International - Issue 34
Photos: Luc Boegly / Myr Muratet / Ferrier Marchetti Studio

International - Issue 34

This issue features the passive house ‘plus’ certified headquarters of Métropole Rouen Normandie, located on the banks of the Seine in Rouen, France, and designed by Jacques Ferrier Architecture.

In brief
Building: 8,300 m2 public building
Architect: Jacques Ferrier Architecture
Method: Double-skin glazed façade with concrete elements
Standard: Passive house ‘plus’ certified

Métropole Rouen Normandie headquarters, France

Between 1892 and 1894, Claude Monet obsessively painted the façade of Rouen Cathedral, capturing how the ever-changing light and weather altered the mood, colour and texture of the cathedral’s gothic façade in a series of more than 30 paintings.

These artworks inspired architect Jacques Ferrier in his design of a new metropolitan headquarters for the town, situated on the banks of the river Seine, which he clad in colour-shifting glass ‘scales’ to create an iridescent façade that reflects the ever-changing light and weather. Even more remarkable than the chromatic façade is that the building is certified to the passive house standard.

Indeed, experienced passive house designers might baulk at the extent of glazing here — glass covers more than 60% of the building’s façades.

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So-called ‘sensible glazing ratios’ are typically at the heart of good passive house design — the idea being that you put the right amount of glass, in the right places, to capture heat and natural light from the sun, but avoid the summer overheating and winter heat loss that is often associated with excessive glazing.

Ferrier may have shunned these norms but has also created a rather remarkable building. Rouen’s new town headquarters not only meets the passive house standard but the passive house ‘plus’ benchmark, which means it must generate about as much energy on site (from renewables) as the building consumes.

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This article was originally published in issue 34 of Passive House Plus magazine. Want immediate access to all back issues and exclusive extra content? Click here to subscribe for as little as €10, or click here to receive the next issue free of charge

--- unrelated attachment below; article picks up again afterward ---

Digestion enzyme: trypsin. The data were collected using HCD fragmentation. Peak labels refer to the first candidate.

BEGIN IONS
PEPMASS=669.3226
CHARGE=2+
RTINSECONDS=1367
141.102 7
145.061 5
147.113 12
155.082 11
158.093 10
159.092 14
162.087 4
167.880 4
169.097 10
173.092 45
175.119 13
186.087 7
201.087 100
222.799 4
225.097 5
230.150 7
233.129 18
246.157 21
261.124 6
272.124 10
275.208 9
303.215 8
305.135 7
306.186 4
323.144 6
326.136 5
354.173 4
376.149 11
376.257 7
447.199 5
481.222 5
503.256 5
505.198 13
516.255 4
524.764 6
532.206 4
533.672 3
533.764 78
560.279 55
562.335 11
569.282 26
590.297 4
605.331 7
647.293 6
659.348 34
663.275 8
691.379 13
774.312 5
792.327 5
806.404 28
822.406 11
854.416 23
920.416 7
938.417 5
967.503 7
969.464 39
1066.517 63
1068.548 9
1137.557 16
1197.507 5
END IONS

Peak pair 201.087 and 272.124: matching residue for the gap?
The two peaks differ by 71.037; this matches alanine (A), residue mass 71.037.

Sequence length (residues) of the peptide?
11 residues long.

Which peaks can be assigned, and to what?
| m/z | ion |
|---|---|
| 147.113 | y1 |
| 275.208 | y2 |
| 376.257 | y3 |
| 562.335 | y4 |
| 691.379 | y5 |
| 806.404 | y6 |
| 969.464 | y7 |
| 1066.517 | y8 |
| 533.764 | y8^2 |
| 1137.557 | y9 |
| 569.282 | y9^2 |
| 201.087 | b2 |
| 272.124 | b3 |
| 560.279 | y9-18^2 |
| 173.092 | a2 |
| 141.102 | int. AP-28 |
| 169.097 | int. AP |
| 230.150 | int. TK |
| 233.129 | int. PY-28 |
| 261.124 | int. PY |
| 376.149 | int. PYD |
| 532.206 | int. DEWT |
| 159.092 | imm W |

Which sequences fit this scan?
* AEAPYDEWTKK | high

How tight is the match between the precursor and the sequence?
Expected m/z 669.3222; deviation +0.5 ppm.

Because covering the roof in solar PV panels would not have been enough to achieve this on its own, the project decided to create a double-skin façade, with solar photovoltaic panels — coated with dichroic films that reflect different colours — forming the outer skin on much of the south face.

On the north façade, which overlooks the river, the outer skin is comprised of glass scales coated with metal oxides, again to reflect different colours.

This double-skin is also designed to provide insulation and prevent overheating in summer but allow more sunlight in during winter (the panels are angled to limit high-angle summer sun, but to receive more low-angle winter light). The building also has 35 geothermal probes connected to two heat pumps that provide heating and cooling, but demand is minimal, and within the passive house standard of 15 kWh/m2/yr for each.

Meanwhile an atrium slices the building in half, bringing daylight deep into the heart of the plan, and also creating a series of internal terraces for staff and members of the public. The roof also boasts a large terrace with views over the city and River Seine.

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The building’s oblique shape is designed to mimic the silhouettes of cranes on the dockside, and the bows of passing ships. It may not be a traditional interpretation of passive design — and we will be curious to see how comfortable indoor temperatures remain as the climate warms — but it is nonetheless a spectacular piece of architecture.

“The building’s appearance transforms throughout the day,” say the architects. “With the light shining through, it appears to float on the quay.”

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